A train to Carlisle.
And then another to Euston, London.
Followed by a car journey to Corfe Castle, Dorset
Travel time = 9 hours

I could have flown to Dubai faster than it took me to get to the south coast of England from Cumbria!

Q: Were the hours of travel it worth it?
A: (Without pausing for thought). Oh, Yes!

It was worth it.
It was mind-blowingly worth it.

As soon as I saw the big blue sea, I just knew I was going to love it.

This was the Jurassic coast.
This was Dorset.

My only previous knowledge of this rugged coastline was from watching Julia’s TV coastal walks when she rambled to a rock that stands proudly out at sea; a landmark affectionately named Old Harry.

Driving along the coastal road, in the late evening, the sun was setting over the sea. I was taken aback how blue and how big the sea was. It is a truly magnificent landscape. I could have been anywhere in the world.

A tropical land.
A far away shore.
But I wasn’t.
I was in Dorset
And I fell in love with the place.
It was love at first sight.
I felt very happy.
Giddy in the fact that Dorset was to be home for the next three days.

Access The Outdoor Guide (AccessTOG) had been asked to take part in the Purplebeck Nordic Walking Festival – a three-day event which attracts like-minded walkers from all over the UK who come together to share their passion for Nordic walking. It did strike me as odd that I, a wheelchair user, was asked to a festival of walking, where everybody seemed to use Nordic Walking poles.

I was curious about how this was going to work.

Set within the shadows of Corfe Castle, a remote field had been transformed into a festival hub with hundreds of purple-clad walkers gathered in and around the marquees, all keen and eager to register for their chosen walking activities – be it the 26-mile Nordic Marathon or the gentle introduction to Nordic Walking.

We were warmly welcomed by Gillian, founder of Nordic Walking UK, who revealed her plans to encourage people of all abilities to join in with her vision to make Nordic Walking accessible to all. It was the first time that wheelchair accessible walks, and walks for people with limited mobility, had been organised for this festival and I was going to be the guinea pig.

My first walk of the new day was a gentle stroll around a private estate called Bluepool. The estate is only open during the spring and summer months, to allow mother nature restore and repair over winter. There is an admission charge into the estate, but I would highly recommend the walk.

The lake, as the name suggests, is blue – though it may look green or emerald depending on how the light falls. My fellow Nordic Walkers began the walk with a series of stretching and breathing exercise. From my seated position, I used the walking poles to stretch open my arms and lift my upper body. I was surprised how beneficial these simple exercises are for someone who sits down all day!

Since learning how to do the stretches, I have continued doing them at home and I have seen an improvement in my overall posture. The technique of diaphragmic breathing was also beneficial and well as being so relaxing. And again, I have continued to use this technique of deep breathing since – and it feels good.

There was so much to see around the Blue Pool Estate and I loved our stroll through the woodland.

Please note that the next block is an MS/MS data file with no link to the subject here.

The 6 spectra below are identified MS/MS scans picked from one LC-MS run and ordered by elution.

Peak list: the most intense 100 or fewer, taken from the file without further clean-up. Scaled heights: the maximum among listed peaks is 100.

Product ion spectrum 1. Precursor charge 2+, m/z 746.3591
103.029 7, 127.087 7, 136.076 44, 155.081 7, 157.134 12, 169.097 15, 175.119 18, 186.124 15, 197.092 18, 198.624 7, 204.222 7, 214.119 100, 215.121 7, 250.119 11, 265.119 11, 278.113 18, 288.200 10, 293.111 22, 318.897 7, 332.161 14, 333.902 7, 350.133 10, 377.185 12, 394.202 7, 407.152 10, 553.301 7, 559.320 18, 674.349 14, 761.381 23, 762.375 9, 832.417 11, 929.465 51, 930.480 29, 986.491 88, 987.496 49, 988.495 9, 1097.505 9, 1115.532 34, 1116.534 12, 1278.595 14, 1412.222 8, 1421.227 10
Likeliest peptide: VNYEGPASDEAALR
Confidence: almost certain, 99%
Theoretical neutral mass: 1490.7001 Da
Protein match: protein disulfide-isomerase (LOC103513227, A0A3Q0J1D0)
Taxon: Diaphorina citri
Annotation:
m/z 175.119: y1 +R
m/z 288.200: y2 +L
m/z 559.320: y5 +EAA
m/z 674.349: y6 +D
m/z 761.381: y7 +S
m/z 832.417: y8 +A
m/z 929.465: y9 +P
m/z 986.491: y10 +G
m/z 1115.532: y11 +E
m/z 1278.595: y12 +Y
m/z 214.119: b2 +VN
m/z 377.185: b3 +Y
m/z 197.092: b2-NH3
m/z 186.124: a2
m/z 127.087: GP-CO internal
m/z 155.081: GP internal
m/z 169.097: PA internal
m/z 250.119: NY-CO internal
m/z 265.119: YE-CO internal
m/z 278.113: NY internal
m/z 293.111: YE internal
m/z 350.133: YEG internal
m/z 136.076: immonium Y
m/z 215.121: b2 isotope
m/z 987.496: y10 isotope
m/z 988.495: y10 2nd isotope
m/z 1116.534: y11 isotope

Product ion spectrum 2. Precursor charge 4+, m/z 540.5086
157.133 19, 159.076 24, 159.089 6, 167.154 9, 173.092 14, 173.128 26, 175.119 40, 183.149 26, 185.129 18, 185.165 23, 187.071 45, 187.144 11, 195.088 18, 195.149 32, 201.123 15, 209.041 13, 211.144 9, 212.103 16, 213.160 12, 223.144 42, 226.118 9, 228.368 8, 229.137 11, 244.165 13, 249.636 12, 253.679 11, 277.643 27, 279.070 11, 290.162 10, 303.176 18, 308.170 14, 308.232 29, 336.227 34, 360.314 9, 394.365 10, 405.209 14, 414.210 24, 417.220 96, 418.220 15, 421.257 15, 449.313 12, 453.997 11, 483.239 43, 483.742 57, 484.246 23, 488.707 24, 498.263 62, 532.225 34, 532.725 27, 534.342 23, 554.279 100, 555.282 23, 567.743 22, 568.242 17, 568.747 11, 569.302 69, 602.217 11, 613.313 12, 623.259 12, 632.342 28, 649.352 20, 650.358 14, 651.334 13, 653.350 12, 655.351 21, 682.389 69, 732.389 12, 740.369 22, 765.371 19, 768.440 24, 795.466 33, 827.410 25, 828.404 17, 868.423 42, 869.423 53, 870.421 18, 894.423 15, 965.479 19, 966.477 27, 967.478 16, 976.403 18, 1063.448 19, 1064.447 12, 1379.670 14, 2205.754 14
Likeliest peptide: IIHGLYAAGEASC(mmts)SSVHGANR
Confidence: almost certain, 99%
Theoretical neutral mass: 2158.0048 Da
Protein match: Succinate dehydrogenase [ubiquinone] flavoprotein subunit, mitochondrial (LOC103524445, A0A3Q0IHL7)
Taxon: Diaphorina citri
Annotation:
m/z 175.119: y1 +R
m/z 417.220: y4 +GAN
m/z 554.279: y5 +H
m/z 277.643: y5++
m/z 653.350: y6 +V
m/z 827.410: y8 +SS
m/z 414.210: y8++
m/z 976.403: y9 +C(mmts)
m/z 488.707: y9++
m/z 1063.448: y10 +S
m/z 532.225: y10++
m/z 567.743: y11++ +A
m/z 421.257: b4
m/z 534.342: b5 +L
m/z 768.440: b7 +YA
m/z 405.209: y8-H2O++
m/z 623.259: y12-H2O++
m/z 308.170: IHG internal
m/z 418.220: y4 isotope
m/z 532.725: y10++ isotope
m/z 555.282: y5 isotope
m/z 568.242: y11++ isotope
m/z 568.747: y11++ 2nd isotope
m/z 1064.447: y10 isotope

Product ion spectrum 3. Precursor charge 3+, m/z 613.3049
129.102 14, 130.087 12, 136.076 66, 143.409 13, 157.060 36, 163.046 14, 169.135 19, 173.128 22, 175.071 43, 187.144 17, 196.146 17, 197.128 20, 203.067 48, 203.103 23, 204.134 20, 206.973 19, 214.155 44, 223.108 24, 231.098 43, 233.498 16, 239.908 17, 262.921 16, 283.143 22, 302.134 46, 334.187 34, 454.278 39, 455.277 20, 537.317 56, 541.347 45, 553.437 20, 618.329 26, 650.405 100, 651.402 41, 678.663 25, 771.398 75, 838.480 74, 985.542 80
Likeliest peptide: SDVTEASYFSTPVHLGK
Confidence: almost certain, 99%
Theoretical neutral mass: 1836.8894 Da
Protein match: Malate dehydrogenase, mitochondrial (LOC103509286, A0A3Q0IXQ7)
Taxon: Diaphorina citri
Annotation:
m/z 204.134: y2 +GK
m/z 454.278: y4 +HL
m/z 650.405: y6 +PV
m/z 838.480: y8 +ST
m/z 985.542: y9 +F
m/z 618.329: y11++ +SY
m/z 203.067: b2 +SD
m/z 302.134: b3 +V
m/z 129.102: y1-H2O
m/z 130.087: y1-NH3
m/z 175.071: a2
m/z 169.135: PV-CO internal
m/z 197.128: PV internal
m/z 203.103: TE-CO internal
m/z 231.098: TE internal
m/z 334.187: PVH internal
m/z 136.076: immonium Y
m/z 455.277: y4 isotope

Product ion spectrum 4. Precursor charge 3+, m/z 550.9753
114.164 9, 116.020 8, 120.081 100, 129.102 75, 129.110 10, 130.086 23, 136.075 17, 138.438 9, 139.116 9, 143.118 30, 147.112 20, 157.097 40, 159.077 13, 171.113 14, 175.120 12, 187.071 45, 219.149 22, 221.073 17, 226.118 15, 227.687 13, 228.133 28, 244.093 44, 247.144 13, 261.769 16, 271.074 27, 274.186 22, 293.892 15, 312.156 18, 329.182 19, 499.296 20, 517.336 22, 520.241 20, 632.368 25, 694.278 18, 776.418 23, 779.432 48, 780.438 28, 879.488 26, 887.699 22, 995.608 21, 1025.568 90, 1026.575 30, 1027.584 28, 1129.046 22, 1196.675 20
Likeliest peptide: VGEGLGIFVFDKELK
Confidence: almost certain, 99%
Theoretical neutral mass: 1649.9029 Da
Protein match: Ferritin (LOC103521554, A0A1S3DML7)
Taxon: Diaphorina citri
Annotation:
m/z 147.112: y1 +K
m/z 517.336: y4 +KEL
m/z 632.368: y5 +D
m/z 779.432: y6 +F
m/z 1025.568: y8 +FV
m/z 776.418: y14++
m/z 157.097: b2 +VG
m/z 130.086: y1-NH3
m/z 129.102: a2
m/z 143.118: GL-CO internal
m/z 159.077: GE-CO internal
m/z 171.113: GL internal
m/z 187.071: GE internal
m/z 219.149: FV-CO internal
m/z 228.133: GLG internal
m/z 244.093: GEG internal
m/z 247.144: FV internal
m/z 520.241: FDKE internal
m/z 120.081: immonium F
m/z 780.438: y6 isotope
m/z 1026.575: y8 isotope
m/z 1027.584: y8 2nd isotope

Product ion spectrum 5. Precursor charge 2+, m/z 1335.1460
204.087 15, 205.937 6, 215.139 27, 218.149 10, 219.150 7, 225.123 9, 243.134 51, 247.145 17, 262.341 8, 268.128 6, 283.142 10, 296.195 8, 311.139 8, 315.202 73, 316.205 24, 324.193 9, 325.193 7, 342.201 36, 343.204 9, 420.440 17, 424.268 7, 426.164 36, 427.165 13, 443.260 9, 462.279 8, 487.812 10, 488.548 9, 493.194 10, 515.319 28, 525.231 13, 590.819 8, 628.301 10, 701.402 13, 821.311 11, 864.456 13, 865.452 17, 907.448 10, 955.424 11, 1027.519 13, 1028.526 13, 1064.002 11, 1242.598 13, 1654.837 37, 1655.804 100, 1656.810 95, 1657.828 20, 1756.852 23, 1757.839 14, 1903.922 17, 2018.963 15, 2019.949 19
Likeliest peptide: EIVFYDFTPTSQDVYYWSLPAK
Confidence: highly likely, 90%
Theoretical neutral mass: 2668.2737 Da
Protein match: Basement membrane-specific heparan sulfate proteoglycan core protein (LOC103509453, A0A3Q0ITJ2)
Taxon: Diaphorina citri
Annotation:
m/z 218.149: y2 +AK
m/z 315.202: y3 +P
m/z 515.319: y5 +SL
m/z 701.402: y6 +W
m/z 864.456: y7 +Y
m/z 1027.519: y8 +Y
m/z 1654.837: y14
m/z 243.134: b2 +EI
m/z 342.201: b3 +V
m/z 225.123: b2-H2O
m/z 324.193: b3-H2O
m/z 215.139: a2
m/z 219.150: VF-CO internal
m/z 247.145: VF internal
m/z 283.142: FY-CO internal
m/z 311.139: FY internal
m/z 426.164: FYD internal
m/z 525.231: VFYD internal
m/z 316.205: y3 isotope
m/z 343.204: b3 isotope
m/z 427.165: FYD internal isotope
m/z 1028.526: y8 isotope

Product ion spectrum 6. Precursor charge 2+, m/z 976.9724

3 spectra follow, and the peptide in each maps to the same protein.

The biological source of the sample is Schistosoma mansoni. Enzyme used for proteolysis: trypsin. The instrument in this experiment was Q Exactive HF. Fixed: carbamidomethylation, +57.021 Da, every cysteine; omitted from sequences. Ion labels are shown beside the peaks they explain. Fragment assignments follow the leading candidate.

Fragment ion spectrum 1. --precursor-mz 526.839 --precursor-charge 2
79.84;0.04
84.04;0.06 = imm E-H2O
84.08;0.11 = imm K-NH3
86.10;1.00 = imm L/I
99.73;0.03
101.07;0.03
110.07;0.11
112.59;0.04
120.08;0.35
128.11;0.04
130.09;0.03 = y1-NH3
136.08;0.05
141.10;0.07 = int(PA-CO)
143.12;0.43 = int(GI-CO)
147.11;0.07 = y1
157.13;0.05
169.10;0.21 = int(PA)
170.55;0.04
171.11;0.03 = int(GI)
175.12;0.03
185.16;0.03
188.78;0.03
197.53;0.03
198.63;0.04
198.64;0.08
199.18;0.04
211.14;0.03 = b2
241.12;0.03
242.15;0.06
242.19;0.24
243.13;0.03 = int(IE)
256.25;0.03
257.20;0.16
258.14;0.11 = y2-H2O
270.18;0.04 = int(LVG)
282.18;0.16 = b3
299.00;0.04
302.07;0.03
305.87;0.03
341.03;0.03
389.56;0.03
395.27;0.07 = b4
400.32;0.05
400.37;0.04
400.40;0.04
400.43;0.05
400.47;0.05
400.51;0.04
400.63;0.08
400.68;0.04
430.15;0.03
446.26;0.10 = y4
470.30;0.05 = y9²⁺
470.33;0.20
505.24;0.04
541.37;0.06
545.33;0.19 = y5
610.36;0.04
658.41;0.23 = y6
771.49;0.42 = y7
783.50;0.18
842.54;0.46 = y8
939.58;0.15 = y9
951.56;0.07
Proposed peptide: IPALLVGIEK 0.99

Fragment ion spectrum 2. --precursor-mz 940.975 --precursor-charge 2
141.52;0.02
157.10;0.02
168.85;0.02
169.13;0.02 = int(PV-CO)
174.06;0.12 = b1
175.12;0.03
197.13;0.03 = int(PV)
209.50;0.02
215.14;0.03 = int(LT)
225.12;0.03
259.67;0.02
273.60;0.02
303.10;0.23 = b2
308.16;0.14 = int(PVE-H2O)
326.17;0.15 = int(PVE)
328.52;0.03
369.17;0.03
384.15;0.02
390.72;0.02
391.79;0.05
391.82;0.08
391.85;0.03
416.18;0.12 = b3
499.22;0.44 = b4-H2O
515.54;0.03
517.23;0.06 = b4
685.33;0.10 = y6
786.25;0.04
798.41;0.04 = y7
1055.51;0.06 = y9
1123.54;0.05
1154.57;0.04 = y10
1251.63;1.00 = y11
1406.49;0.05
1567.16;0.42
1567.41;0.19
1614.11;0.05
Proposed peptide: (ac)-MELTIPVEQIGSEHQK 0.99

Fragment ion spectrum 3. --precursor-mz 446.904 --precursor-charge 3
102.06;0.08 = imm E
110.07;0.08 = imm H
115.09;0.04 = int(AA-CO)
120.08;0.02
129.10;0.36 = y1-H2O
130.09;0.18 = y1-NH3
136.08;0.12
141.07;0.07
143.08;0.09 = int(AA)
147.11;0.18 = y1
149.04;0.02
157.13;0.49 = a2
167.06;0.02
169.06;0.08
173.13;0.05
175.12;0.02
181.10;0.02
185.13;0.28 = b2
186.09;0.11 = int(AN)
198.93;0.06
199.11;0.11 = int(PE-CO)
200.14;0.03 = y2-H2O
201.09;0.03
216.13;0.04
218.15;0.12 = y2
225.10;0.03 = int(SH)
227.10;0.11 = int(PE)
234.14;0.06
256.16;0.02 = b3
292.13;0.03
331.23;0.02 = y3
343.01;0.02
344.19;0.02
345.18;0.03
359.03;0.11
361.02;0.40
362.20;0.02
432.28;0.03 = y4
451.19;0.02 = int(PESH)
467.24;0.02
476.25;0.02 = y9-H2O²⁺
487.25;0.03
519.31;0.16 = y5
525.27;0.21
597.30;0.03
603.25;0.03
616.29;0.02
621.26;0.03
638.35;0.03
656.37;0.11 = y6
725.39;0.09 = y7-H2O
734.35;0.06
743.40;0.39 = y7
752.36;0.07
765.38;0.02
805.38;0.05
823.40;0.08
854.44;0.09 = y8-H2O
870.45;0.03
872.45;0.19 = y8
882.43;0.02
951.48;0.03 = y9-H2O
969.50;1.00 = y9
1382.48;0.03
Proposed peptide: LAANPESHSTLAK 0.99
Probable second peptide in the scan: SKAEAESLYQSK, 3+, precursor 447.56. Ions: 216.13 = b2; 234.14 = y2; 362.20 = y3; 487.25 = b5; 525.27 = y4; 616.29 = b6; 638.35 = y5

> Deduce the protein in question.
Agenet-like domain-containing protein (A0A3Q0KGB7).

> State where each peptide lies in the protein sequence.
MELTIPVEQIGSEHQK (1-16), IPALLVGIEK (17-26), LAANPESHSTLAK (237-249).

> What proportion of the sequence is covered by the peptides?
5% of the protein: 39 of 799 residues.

Nordic Walking experience in Dorset

I was lucky enough to spot a fairy house, which was in the base of an old tree and fairy ring! Truth be told, a fairy trail has been set up for children (and adults) to follow. But what a great idea for getting children outdoors and exploring nature! The whole walk, which meandered through the ancient forest to the Blue Pool, was magical even without the fairies.

The Blue Pool Estate has a beautiful Tearoom and shop, which looks and feels as though it has been anchored inside a time warp. The perfect cup of tea, in a china pot, transports you back in time to the 1930s. It was heaven! Next to the Tearoom is the Wareham Bear Museum and shop. Unfortunately, time did not allow for me to visit either, but it’s on my list for ‘next time’.

My second day at the walking festival began with a session of exercises using Smovey rings. Smovey Vibroswing is a vibrating ring system consisting of a spiral tube which contains four steel balls which weigh 500g. Once you start to move the rings, the centrifugal forces get to work, making the rings heavier and therefore making your body work harder.

Nordic Walking experience in Dorset

The Smovey can be used when walking normally, as part of an exercise programme, or sitting in a chair making it accessible to everyone. It was great fun being part of this exercise session and I was able to join in with the entire routine as it had been adapted for me to do from my seated position. I could see the benefits of this workout and how it would help improve my upper body strength, which I need as a manual wheelchair user.

Following my workout, with aching arms, I set off for my next walk of the festival. Here I was to meet Sally who was going to be my guide around RSPB Arne. The route around through this nature reserve is just over a mile in length. There are lots of sightings to enjoy at this nature reserve including dragonflies, sand lizards, ospreys, Dartford warblers and nightjars. I am told it is one of the best sites to visit to see the wildlife in Dorset. And I can see why.

Nordic Walking experience in Dorset

Poole Harbour is next to the reserve and is home to winter waders and wildfowl, including the largest wintering population of avocets in the UK. Though the walk was short, we allowed plenty of time to stop and watch the wildlife. There is a hide at the reserve that is wheelchair accessible – a great spot to watch the water birds.